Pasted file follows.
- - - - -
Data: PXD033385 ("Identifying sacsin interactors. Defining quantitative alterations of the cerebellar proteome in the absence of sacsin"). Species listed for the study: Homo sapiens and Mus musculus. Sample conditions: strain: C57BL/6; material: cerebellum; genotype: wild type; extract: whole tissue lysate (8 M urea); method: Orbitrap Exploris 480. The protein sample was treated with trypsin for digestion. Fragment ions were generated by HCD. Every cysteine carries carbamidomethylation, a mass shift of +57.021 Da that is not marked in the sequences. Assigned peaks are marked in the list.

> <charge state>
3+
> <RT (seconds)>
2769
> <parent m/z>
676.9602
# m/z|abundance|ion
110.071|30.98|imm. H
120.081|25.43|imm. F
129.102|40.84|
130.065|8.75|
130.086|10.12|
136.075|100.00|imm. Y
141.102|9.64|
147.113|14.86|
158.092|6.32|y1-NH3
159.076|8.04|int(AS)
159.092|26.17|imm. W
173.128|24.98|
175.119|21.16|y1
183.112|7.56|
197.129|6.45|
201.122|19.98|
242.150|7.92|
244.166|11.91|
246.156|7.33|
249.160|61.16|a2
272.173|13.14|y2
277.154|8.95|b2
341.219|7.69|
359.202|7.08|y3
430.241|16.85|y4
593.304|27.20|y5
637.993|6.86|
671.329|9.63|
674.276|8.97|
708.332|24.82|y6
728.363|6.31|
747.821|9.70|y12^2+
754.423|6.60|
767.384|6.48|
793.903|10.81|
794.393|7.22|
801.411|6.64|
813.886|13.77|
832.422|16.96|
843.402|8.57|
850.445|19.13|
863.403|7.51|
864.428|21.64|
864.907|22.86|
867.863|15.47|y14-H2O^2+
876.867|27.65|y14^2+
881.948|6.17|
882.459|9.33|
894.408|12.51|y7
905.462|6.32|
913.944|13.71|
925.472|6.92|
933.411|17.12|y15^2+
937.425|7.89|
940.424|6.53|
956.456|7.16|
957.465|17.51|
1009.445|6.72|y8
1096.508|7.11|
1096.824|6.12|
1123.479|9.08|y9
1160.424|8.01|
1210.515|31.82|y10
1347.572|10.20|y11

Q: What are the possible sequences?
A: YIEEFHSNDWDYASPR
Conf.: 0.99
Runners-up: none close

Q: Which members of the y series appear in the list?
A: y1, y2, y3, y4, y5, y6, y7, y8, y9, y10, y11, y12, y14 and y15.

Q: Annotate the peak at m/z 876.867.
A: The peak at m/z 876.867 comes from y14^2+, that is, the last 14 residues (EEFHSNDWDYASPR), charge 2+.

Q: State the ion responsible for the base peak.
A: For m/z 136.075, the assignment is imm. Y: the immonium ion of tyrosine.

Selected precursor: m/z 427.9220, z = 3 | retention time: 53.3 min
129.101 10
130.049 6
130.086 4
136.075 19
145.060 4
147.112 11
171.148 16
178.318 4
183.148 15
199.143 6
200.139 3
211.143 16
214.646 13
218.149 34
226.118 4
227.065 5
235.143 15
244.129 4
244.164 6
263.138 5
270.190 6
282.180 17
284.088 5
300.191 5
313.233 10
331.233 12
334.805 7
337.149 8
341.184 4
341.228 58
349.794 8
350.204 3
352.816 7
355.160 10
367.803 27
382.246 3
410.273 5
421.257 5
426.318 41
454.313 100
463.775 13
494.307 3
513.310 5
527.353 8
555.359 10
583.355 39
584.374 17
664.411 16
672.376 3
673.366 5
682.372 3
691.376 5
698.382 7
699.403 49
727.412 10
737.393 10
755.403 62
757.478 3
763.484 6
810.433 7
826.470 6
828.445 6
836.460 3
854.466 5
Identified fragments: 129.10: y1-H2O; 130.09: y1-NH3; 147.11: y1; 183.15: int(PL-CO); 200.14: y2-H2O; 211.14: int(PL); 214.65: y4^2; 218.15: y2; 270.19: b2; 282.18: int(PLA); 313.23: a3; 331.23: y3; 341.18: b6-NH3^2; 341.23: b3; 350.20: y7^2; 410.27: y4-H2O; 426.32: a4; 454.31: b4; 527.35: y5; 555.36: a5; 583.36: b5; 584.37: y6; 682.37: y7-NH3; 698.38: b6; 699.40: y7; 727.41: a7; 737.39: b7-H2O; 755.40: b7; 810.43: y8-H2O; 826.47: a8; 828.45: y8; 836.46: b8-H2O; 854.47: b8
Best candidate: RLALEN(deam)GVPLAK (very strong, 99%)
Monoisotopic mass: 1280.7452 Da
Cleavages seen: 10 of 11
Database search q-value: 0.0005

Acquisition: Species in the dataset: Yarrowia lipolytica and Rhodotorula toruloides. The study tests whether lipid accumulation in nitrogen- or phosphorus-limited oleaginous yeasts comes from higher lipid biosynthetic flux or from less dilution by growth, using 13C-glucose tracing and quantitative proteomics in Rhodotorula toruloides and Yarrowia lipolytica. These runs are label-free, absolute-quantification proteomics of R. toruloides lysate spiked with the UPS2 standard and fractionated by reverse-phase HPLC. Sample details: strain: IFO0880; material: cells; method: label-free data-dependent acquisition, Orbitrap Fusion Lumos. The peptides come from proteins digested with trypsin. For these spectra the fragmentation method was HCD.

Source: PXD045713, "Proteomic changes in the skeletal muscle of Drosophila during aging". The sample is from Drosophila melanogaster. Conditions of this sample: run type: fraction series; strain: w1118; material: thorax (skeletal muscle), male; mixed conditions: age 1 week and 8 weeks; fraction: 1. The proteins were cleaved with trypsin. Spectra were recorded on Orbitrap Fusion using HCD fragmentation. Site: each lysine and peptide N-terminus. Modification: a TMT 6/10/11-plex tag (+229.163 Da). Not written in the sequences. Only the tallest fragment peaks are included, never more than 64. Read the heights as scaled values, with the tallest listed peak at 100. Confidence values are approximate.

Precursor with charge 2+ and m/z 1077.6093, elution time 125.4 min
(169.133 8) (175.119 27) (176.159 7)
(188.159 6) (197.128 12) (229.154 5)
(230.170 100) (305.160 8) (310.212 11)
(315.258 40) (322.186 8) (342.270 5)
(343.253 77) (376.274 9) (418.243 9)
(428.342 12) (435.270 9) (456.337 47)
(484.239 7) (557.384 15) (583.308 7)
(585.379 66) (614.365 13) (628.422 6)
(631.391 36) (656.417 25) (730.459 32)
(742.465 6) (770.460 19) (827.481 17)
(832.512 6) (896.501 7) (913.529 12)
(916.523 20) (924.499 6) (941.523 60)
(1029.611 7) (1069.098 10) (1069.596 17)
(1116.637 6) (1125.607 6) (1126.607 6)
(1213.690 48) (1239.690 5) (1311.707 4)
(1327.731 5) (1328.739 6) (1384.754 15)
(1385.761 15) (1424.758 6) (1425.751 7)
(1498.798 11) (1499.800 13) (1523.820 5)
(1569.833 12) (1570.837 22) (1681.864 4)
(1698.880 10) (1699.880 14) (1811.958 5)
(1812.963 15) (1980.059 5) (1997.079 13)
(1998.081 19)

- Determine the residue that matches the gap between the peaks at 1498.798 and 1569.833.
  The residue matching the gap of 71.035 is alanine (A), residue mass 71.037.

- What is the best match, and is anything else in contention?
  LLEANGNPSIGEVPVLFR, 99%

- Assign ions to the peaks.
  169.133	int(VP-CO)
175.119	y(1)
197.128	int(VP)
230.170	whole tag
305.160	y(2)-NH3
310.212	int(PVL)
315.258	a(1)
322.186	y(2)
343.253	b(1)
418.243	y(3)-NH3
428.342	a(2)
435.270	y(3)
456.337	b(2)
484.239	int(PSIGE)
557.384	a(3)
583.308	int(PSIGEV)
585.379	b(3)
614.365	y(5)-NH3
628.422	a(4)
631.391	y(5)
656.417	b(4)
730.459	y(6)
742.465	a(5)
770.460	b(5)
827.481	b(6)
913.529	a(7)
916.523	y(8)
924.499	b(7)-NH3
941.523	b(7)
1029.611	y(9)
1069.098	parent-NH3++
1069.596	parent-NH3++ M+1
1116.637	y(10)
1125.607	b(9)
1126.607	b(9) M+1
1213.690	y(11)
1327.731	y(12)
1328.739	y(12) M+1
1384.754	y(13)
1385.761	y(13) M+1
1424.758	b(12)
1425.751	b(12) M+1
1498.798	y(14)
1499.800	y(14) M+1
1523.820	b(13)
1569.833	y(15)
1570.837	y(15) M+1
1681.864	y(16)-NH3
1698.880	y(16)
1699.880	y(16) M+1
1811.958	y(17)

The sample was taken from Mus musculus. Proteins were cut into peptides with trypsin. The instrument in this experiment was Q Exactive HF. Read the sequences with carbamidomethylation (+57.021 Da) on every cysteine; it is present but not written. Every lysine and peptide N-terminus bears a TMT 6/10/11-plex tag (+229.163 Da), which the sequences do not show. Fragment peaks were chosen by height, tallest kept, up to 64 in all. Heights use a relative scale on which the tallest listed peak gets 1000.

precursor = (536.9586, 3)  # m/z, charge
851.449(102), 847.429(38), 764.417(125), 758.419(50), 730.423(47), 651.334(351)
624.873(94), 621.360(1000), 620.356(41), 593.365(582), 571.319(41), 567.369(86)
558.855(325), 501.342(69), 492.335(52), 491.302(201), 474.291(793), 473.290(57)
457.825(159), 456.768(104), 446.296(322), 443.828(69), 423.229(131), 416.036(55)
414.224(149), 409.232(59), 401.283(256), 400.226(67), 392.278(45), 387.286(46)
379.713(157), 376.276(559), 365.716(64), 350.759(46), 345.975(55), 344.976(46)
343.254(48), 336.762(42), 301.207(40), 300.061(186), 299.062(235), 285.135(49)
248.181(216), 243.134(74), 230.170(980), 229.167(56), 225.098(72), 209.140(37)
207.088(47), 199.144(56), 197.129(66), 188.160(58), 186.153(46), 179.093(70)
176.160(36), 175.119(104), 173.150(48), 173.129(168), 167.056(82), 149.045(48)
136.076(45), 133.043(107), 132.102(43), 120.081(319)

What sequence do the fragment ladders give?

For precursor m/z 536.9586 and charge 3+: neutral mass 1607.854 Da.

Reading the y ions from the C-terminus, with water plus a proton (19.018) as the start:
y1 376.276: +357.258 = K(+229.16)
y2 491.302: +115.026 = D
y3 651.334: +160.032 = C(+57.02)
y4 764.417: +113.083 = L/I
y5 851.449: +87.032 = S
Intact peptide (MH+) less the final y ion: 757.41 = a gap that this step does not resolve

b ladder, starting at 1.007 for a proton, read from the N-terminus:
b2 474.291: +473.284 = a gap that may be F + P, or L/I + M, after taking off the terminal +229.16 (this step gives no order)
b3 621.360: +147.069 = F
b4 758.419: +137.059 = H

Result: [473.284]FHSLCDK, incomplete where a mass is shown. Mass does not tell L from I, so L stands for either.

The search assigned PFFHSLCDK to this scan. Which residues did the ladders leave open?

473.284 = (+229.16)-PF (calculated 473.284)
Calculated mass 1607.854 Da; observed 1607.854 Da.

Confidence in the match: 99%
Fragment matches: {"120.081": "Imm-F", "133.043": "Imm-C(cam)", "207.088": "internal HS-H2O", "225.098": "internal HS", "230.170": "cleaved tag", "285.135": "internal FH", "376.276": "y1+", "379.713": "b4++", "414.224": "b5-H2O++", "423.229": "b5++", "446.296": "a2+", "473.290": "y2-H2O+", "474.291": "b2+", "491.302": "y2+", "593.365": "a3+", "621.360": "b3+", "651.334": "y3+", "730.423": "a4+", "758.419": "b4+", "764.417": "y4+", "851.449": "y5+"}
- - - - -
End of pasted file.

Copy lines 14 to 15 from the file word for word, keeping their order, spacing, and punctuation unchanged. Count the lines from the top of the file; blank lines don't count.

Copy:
136.075|100.00|imm. Y
141.102|9.64|